Multi Story Edinburgh

Emer - Class of 2020 - Finding your headspace, taking time to think and conversations with friends.

November 19, 2020 The University of Edinburgh Season 1 Episode 9
Multi Story Edinburgh
Emer - Class of 2020 - Finding your headspace, taking time to think and conversations with friends.
Show Notes Transcript

Each episode is a snapshop, a moment, a sneak inside the minds of our graduates. Season one talks to our 2020 graduates about how things are going, or not going, for them.  In episode nine we meet history graduate Emer.

Each month we meet five more graduates. Subscribe now and find out what everyone is up to and how they feel about this weird and unpredictable time.

All opinions expressed are those of the individual and do not necessarily reflect those of the University of Edinburgh. 

Multi Story Edinburgh has been created and produced by the Alumni Relations team at the University of Edinburgh. If you are interested in telling your story, please get in touch and let's talk.

Music: Since When by Mise Darling. 

Sonia Mullineux (Host)  0:04  
This is a snapshot, a moment, a sneak inside the minds of our graduates. This is season One, Class of 2020.

Emer O’Reilly  0:15  
My name is Emer, and I studied history. I did do joint honours in my first year, but then dropped it. But you know.

Emer O’Reilly  0:23  
Because I feel like after the past couple of months, they've probably, in a way been quite a low point, I think for everybody, including myself, but weirdly, now, and kind of I think since September, I felt strangely good. I think it's just my headspace. My perspective, I think, was really doom and gloom at the beginning hours. Now I'm kind of, I've had that time to process the reality of our situation and kind of try and figure out a way to make me happy kind of on the day to day, which I think is really, you know, done some some good in terms of my own kind of perspective and feelings, on everything at the minute. 

Emer O’Reilly  1:00  
I had planned to move to London for a job, then COVID happened that fell through. And because I'd, I'd thought that I had that job in London, I moved back home for a couple of months. And because I was like, I'm not going to be in Edinburgh, and it's just gonna be wasting money and rent and things like that. But I felt so separated from the life that I'd built. And then from the plans not to happen, I was then kind of stuck at home, like, oh, my God, I don't know what to do, and I haven't got any prospects, and it's just a mess. And then basically, it comes September, I decided to move back to Edinburgh, and just find my headspace again, without me feeling kind of just overwhelmed. You know, it's just made such a difference, I think, for me just on a personal level, and also kind of distinguishing between what I saw in terms of my academic and career progression, and my own personal development and happiness. Because I think I often put the two together. And I was like, if I don't succeed in my career, or in my academia, constantly, and I'm not progressing constantly, then it's a reflection of my own happiness. Whereas I kind of I think I found over the past couple months to kind of separate that and say actually, there are other things that I can focus on that are equally as important to my own, just kind of mental health and my own well being.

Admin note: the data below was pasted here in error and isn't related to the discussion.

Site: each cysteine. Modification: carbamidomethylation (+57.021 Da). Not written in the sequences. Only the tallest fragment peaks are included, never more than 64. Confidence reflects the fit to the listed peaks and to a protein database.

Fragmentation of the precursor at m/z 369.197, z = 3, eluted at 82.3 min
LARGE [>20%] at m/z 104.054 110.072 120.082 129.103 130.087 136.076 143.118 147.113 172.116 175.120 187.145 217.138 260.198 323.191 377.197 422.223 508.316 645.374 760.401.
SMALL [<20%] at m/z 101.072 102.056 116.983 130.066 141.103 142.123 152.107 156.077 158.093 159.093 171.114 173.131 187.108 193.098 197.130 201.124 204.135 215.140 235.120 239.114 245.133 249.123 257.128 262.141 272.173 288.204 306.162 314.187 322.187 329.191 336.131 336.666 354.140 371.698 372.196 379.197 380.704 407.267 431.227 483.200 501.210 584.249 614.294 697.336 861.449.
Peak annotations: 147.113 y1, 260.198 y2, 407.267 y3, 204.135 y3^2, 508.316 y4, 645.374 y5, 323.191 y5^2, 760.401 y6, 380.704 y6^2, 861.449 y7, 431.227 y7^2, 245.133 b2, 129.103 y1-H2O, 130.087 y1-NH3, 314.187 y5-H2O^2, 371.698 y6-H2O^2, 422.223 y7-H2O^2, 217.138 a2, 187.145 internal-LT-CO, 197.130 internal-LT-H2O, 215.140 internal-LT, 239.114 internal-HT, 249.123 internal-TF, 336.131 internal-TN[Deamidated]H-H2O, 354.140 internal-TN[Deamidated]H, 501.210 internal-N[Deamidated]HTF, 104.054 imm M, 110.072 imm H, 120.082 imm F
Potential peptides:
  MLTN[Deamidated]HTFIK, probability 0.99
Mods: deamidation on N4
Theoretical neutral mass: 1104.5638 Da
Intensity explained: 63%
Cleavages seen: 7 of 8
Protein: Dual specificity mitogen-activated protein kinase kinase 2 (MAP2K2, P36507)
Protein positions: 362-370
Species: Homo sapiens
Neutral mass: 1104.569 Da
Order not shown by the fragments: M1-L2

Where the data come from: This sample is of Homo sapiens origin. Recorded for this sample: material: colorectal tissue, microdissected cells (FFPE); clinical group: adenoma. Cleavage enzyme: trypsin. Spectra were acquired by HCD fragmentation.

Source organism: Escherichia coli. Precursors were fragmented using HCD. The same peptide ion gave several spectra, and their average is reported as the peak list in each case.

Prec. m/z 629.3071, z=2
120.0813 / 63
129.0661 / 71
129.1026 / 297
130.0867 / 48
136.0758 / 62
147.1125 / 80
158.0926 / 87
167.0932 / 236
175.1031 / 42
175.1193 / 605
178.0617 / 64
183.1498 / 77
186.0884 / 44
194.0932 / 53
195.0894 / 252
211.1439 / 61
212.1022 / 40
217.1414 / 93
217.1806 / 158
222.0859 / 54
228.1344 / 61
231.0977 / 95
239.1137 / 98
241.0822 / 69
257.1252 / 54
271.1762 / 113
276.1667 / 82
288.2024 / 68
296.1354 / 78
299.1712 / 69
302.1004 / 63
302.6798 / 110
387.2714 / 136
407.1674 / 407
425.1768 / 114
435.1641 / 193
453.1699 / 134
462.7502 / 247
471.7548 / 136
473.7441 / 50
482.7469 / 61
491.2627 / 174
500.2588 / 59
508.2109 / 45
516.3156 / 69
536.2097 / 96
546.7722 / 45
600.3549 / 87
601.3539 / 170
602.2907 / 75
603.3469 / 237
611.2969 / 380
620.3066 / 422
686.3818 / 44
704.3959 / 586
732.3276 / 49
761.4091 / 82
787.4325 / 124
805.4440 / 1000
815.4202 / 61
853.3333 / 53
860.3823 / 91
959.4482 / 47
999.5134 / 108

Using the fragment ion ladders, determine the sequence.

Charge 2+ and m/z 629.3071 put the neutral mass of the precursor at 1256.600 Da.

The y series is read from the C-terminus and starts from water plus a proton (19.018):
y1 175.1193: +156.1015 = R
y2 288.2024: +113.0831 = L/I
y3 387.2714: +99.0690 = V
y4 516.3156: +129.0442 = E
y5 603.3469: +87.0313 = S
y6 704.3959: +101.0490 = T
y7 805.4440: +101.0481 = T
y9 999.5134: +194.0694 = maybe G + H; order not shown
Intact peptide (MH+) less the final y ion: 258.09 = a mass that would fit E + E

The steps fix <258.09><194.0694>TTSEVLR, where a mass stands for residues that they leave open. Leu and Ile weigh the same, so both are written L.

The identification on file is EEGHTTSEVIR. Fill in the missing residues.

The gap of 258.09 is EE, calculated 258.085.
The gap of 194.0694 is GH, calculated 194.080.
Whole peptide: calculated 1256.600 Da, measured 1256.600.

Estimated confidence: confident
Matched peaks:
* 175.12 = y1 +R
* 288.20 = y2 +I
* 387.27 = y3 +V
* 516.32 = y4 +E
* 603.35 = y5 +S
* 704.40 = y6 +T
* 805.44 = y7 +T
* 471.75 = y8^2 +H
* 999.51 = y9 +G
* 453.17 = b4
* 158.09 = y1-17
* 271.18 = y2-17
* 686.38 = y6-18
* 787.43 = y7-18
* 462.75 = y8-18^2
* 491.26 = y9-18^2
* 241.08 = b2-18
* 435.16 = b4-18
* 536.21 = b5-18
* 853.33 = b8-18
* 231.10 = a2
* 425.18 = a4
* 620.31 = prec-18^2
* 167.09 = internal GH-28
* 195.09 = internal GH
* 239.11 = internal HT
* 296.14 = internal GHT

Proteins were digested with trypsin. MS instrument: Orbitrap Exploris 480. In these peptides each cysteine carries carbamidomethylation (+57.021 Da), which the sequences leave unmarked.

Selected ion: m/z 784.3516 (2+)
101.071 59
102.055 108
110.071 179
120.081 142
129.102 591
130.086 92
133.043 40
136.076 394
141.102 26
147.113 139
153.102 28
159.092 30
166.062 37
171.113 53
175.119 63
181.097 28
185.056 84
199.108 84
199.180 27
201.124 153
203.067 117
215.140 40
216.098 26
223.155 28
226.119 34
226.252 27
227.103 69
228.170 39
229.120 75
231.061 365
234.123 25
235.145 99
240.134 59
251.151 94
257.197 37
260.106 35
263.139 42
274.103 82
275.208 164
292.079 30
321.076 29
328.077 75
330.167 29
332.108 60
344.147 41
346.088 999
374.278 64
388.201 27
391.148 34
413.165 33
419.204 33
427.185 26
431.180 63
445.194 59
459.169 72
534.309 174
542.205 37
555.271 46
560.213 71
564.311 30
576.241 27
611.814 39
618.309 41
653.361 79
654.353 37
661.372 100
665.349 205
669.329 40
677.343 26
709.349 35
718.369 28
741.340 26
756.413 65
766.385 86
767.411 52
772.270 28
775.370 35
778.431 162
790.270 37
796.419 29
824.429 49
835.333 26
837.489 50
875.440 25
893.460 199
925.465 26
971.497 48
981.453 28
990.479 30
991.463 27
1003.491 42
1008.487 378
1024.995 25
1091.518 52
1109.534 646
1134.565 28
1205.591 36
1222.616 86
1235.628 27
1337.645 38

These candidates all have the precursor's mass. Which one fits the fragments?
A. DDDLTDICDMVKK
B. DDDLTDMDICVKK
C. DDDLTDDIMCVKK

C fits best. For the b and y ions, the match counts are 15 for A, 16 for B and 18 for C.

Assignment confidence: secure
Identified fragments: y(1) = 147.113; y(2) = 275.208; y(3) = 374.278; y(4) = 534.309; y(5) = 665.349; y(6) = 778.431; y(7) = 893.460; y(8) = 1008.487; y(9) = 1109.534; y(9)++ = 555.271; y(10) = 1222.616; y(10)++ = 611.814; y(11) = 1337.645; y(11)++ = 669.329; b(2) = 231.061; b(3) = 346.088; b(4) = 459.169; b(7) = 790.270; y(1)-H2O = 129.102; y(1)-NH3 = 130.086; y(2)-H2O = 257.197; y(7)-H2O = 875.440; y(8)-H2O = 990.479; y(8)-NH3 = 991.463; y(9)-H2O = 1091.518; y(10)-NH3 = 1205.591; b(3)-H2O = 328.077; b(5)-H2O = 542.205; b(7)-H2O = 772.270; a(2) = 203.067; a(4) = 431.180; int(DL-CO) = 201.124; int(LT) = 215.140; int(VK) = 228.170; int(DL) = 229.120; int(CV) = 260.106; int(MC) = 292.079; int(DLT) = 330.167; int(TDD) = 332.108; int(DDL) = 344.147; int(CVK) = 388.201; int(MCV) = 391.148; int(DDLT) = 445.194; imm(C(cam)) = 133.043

Emer O’Reilly  2:17  
With COVID, you can't predict. And I think that was something again, had an issue with not being able to plan constantly, and then when it fell through, not knowing where to go from there. And I'm kind of I think, I find now I've got to that point where I'm kind of happy with just seeing how things go. 

Emer O’Reilly  2:37  
Obviously, first came here it was, you know, the first time moving away from home. I didn't really know what was going on, I think, you know, again, first year, and experiences at uni are very different, I think, in reality, from what you're kind of told. It definitely feels a lot more like home in a way. I had prepared myself for like moving out to London, I was really excited about it. But also, I kind of knew deep down, if there was ever a chance I could move back to Edinburgh, maybe then I would, I'd jump at it. So then I was like, Well, I'm not really doing anything, so I may as well just take that opportunity and where I can and you know I might not be. It's not even necessarily that my life on hold at the minute, I think it's just, you know, I needed to be somewhere that made me feel more productive, and Edinburgh like probably did that for me. 

Emer O’Reilly  3:26  
So I think the past couple of weeks, I've done a lot of cover letters, a lot of just kind of scrolling job forums, career hub, all that sort of stuff. I think leaving uni again, I didn't have a massive idea of what I wanted to do. And the job that I had lined up was for like teacher training. When I heard that I wasn't going to be doing it this year, it kind of sent me into a well, is this what I want to do. And, you know, maybe I'm making the wrong decision. And it's a two year commitment. So yeah, I think in a way, it was extremely stressful and kind of triggered this strange existential crisis. It has given me a bit of time to kind of level off and say, well, okay, this is definitely an option for me, and I can, I can do this, or I can, you know, have a little look around and see if I want to look at certain Masters courses, or if there's, you know, other jobs that I hadn't thought about when I was rushing around in my final year trying to find a job. Now that kind of the worst case scenario, in my own head, had happened and kind of like, well actually, in a way, the positive I can take from that is that I have the freedom to have that time and that patience, and that, you know, we're not in a rush anywhere and you know, normal is going to take so many different forms. So you have that kind of breathing space to say you know what, I can take some time here to, to think things through.